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This paper applies six theoretical models of metropolitan decision-making to analyze the history of rapid transit planning in Charlotte, North Carolina. The political models employed include: the elitist model, the pluralist model, the class-dialectical model, the growth machine model, regime theory, and consensus building. The hypothesis under consideration is that none of these models fully explains Charlotte's decision to build rapid transit, but each one provides unique insights that, when combined, provide a rich understanding of the region's transportation and planning politics. To begin, I develop a set of expectations for how each model would explain Charlotte's decision-making. Next, utilizing information from technical documents, newspaper articles, and interviews with planners in the region, I describe the history of transportation and land use planning in Charlotte from the early 1980's to the late 1990's. Then I compare the historical events observed with the expectations outlined for each model to evaluate the power of the respective models to explain Charlotte's decision-making process. The comparison of observed events to theoretical expectations reveals that each of the models presents unique insights into the region's political process, but none adequately tells the full story, which unfolds over the course of nearly 20 years. Throughout the course of that history, different modes of decision-making seem to come and go, demonstrating the dynamism of metropolitan politics. However, there appear to be relatively consistent parallel streams of political momentum: one which seeks to corral elite interests in support of rapid transit, and a second that focuses on public involvement and neighborhood interests. The successful marriage of these streams by planners in Charlotte was a significant factor in the region's decision to build rapid transit. Finally, Charlotte's history demonstrates that transit planning does not need to operate in direct opposition to highway interests, and the coordination of transportation and land use planning can be achieved without significant state intervention.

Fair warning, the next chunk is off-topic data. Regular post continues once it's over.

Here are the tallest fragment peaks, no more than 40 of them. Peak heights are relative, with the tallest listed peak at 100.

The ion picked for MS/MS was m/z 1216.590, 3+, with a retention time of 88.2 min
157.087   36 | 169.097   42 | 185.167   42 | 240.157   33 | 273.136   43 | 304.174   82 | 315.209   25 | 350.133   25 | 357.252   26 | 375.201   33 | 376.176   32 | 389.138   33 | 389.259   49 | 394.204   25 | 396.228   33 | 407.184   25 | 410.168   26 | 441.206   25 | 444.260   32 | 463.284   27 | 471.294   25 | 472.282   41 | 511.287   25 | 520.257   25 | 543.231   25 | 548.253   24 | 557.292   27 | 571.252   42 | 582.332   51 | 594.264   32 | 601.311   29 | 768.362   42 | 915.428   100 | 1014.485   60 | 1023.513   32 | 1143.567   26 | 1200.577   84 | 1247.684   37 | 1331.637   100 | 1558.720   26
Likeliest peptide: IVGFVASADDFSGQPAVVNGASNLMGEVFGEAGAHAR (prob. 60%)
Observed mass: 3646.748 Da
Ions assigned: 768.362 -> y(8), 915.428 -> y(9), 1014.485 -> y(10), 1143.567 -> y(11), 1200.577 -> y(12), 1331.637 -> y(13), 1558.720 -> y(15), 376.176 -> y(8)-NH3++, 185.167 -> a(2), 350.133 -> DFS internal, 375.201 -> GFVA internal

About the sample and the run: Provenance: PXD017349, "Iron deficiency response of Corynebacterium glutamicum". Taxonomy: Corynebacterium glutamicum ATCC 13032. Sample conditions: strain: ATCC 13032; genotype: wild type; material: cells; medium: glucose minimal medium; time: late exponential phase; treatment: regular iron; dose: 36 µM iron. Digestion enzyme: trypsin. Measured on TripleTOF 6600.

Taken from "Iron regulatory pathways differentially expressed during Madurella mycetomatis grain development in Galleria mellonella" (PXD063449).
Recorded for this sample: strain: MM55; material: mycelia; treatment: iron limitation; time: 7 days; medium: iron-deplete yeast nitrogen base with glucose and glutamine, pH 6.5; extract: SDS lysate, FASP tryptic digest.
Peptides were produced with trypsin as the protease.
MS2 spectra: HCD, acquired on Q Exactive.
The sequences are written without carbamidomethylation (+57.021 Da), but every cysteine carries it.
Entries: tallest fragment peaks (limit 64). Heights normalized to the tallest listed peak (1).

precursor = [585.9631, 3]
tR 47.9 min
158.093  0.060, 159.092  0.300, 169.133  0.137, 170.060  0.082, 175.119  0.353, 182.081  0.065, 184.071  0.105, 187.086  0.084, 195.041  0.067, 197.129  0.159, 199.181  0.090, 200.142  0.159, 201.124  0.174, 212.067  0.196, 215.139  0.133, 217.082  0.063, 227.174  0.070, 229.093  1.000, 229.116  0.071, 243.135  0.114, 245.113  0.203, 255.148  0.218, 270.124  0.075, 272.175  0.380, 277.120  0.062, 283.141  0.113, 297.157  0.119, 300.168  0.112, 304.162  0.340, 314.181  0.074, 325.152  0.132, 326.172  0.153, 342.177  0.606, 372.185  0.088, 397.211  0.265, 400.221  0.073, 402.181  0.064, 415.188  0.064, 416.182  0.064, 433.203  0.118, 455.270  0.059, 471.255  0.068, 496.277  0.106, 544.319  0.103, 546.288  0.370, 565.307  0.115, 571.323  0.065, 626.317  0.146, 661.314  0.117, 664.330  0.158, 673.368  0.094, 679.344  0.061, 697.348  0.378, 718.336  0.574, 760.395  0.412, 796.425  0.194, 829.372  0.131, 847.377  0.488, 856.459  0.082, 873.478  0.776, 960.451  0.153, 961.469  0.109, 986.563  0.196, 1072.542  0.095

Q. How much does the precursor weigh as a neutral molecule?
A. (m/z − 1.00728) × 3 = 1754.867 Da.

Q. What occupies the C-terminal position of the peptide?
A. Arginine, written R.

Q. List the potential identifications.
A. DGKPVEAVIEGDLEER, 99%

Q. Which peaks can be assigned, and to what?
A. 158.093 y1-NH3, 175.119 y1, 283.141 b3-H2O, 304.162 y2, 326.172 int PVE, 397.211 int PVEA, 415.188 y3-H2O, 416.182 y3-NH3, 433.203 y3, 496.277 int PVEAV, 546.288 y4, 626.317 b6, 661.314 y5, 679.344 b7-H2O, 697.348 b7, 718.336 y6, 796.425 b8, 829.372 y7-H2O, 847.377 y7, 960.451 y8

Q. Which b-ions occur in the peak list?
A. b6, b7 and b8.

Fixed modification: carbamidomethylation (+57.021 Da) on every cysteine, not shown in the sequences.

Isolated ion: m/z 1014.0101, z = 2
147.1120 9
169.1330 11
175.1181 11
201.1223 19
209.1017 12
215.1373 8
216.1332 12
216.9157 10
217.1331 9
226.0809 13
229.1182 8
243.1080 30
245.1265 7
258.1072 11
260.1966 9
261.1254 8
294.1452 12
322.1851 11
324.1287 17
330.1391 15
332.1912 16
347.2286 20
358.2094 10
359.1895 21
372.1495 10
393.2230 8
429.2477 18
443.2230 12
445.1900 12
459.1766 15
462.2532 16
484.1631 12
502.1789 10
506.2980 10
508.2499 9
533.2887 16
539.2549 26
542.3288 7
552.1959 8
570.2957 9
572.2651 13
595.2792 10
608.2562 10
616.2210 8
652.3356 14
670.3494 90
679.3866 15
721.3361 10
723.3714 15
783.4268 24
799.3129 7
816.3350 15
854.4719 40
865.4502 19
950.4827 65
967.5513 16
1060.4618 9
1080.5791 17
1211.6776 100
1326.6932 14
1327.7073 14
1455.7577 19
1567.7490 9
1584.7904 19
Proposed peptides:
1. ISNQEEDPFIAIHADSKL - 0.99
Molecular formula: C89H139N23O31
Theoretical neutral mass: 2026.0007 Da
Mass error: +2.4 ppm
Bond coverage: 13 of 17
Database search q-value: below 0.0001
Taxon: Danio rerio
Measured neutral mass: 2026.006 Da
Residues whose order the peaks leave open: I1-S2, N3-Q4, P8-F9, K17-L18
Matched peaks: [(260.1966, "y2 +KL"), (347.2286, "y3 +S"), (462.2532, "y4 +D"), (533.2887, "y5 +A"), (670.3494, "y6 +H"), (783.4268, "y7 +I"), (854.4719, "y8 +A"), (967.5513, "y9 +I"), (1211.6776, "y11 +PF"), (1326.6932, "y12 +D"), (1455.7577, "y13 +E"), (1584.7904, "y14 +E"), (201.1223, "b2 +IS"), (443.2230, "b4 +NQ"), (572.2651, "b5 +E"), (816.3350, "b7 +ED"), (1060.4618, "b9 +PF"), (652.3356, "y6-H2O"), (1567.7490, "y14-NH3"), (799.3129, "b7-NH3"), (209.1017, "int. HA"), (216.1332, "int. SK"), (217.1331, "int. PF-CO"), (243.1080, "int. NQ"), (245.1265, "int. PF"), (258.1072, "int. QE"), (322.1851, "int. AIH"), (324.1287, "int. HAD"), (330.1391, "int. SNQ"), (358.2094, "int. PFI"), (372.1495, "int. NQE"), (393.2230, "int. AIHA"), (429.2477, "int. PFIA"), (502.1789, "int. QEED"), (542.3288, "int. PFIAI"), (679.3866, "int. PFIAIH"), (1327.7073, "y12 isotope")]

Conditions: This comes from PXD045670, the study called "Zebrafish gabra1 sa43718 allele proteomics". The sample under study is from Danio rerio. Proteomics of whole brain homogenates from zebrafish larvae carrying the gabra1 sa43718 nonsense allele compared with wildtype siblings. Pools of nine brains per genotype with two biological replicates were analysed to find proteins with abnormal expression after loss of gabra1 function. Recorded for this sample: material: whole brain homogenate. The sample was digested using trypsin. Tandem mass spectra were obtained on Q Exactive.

A Thesis submitted to the Department of Urban and Regional Planning in partial fulfillment of the requirements for the degree of Master of Science in Planning.
Includes bibliographical references.
Gregory L. Thompson, Professor Directing Thesis; Jeffrey Brown, Committee Member; Richard Feiock, Committee Member.
Florida State University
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